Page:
Friday, April 2, 2010

Asparagus Spears

It All Comes Back to Me - Sergeant (mp3)
I'll Say I'm Sorry Now - Shawn Colvin (mp3)

Popular culture doesn't determine our opinions, but it certainly has the power of The Big Nudge. It can sway us to reconsider our views where traditional discussions with authority figures or friends cannot. It can present us a new reality -- sometimes misleading -- that creates doubt about our own (mis)conceptions. For someone like myself, who grew up scuba diving in the deep end of the pop culture pool, the power of The Big Nudge is even bigger.

What's The Big Nudge? I've previously mentioned the educational importance of Public Enemy and comic books on me, so I'll go with another one: the 1992 Eddie Murphy movie Boomerang, which among other things put the sweat-inducing Halle Berry on the map. Boomerang ain't high art, and it loses a lot of its momentum down the stretch, but some of the scenes in the film became a part of my college lexicon.

Although the plot of the film surrounds Eddie Murphy and his sexual and business prowess, issues of race flow in and out. Only in a movie could I witness three financially successful black businessmen converse in a  relaxed friendly whiteless atmosphere. Not because it wasn't true, but because it was beyond my realm. The dialogue and their conversations, much like a Spike Lee Joint or a Singletary film, were -- even if not completely true to life -- revelatory.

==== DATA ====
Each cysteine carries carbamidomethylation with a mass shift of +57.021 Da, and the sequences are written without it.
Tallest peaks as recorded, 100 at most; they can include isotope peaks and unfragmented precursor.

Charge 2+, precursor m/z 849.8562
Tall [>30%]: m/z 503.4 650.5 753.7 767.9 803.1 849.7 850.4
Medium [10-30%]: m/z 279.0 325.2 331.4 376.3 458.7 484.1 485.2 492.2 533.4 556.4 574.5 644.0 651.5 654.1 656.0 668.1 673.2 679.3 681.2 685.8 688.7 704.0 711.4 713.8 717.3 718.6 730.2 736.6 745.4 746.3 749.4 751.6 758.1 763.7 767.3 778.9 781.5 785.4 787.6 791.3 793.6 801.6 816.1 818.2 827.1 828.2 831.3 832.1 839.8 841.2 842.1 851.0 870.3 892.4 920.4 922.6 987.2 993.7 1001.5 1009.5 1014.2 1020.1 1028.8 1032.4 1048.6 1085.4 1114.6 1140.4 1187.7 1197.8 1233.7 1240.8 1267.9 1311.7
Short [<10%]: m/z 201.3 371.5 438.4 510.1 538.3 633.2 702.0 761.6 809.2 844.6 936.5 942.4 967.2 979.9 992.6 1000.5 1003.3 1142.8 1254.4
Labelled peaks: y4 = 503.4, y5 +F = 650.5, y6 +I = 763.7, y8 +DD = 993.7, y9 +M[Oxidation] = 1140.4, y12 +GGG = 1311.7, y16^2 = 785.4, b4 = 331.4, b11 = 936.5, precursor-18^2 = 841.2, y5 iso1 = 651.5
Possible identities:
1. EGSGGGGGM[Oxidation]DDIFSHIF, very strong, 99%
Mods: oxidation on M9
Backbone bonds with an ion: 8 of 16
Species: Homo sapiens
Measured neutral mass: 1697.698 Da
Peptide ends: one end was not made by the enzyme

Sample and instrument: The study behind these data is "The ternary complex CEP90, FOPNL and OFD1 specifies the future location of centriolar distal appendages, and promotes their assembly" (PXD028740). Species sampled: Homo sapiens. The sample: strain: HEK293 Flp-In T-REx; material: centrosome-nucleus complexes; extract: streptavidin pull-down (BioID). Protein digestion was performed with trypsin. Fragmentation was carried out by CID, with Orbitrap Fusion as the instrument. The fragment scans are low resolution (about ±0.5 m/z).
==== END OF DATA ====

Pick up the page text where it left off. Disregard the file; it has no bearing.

In one scene, a waitress is going over some menu options with them, and she refers to "asparagus spears." After she leaves, the Martin Lawrence character -- always the one eager to point out what is "racial" about our society -- unleashes his fury that she chose the word "spear." If we were white, she would have said asparagus tips, he insists.

Later, we get this awesome scene:

My best friend and I used to read sex into everything. [Sidebar. Stay with me.] We forced it into places it had no business. The more ludicrous, the more fun. We were Michael Scott that's what she said goobers back when it was even nerdier and more pathetic than it is in 2010. We're a teensy bit better about it now.

A few years ago, I was talking with a distant relative who's an avid hunter and gun collector. He was so well-versed in weaponry that every time I would ask about something -- a Colt .45? a 9mm? -- he would explain how weak and pathetic those weapons were compared to... well, I don't remember, but he could rattle off names and brands. To him, some pedestrian gun hardly deserved to be called a firearm. Meanwhile, I'm thinking, Geez, a gun is a gun is a gun.

When you can turn something as harmless as the phrase "pressure washing my deck" into kindling for sex guffaws, words lose some of their power. When every Portabella must be a phallus, symbols lose heft. When it comes to words and symbolism and power, I fear I've become like that relative. I've lost respect for the power of mere words, to my own detriment.